At least one species of dinosaur may have been able to make calls just like their descendents the birds. This is the conclusion of a study of a fossilised larynx of Pinacosaurus grangeri by researchers from the Hokkaido University Museum in Japan and the American Museum of Natural History. Pinacosaurus grangeri — first unearthed in 1933 — was a squat, spiky species of armoured, plant-eating dinosaur that lived in China and Mongolia some 86.3–71 million years ago, during the Late Cretaceous.
Previous studies have offered little in the way of tangible evidence for what noises dinosaurs might have been able to make using the anatomy of their throats.
The reason for this is that most voice boxes are made of cartilage — a strong, flexible connective tissue that nevertheless is not easily preserved in the fossil record.
In their new investigation, palaeontologist Dr Junki Yoshida of the Hokkaido University Museum and her colleagues analysed the fossil of a P. grangeri unearthed in Mongolia back in 2005.
Despite the initial assumption that the bones of the dinosaur’s throat were only used for breathing, closer examination revealed two of them to be parts of the creature’s larynx.
The team also found evidence of muscle attachment points on the bones adjacent to the specimen’s voice box.
Muscles here, they explained, could have been used to manipulate the bones of the larynx and modify the passage of air through the throat to allow the dinosaur to make sounds.
To find exactly what noises P. grangeri might have been able to produce, the team compared the remains of its larynx with the equivalents in several kinds of modern birds and reptiles.
One part of the dinosaur’s larynx was found to be larger, relatively, than the same part in its modern counterparts, suggesting it could make very loud sounds indeed.
The researchers also found that part of P. grangeri’s larynx was elongated, which would have allowed muscles in the windpipe to further modify the sounds made in the former.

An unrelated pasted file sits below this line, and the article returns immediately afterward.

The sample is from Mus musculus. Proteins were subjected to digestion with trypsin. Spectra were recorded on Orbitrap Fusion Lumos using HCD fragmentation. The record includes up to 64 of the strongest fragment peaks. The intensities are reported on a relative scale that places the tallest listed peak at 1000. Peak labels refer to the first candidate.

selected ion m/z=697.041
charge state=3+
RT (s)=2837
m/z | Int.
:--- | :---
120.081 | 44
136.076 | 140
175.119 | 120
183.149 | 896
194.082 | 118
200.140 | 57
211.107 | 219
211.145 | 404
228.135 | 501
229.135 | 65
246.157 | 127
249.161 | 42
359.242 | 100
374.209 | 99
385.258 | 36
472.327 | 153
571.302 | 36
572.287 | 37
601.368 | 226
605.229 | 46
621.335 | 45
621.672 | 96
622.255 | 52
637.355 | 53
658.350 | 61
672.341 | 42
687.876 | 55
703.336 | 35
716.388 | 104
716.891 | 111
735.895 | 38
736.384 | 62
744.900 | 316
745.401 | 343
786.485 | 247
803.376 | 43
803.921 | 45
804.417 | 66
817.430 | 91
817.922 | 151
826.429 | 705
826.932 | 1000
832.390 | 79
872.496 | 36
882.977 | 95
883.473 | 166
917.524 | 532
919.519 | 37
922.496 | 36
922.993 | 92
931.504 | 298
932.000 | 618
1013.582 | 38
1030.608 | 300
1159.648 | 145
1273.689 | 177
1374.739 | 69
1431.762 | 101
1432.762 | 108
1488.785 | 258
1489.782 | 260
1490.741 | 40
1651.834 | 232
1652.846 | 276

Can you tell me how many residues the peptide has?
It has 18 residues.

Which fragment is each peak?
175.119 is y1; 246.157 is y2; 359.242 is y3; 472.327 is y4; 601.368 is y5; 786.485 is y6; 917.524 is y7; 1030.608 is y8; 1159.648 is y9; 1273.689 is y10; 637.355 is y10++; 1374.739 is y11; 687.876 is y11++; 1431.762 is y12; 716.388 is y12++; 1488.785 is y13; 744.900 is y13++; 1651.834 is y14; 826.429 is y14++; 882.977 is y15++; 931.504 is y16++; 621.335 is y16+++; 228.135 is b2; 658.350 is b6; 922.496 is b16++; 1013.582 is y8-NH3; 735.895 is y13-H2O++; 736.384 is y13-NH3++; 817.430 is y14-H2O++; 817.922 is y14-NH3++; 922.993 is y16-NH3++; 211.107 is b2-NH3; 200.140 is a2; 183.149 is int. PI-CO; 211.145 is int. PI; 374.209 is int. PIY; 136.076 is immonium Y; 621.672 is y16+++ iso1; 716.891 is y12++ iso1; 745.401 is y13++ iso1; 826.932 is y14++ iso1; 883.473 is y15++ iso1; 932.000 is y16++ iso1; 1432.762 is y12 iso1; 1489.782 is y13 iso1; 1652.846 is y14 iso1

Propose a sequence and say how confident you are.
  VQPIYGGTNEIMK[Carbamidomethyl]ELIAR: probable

This, they explained, is similar to the way in which sounds made from the “syrinx” — the name for the vocal organs in birds — can also be modified by organs in the animals’ mouths.
And if the dinosaur was able to make similar calls as birds do, Dr Yoshida and his colleagues said, they likely used them for the same reasons, that is for attracting mates, defending their territory and tracking offspring.
The full findings of the study were published in the journal Communications Biology.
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The findings come in the same week that scientists determined that Therizinosaurs — the giant dinosaur with the longest claws of any known animal — used its three-feet-long, sickle-like talons for display, not combat.
In their study, palaeontologist Zichuan Qin of the University of Bristol and the IVPP and his colleagues used a computational biomechanics approach to identify the claws’ functions based on detailed comparisons with living animals.
From CT scans, the team recreated the claws in three dimensions, then modelled for their ability to support different stresses using engineering methods.
While the giant claws of the therizinosaurs were found to be suitable only for display, those of their smaller cousins, the alvarezsaurs — which resemble rock picks — would have been suitable for digging, the team concluded.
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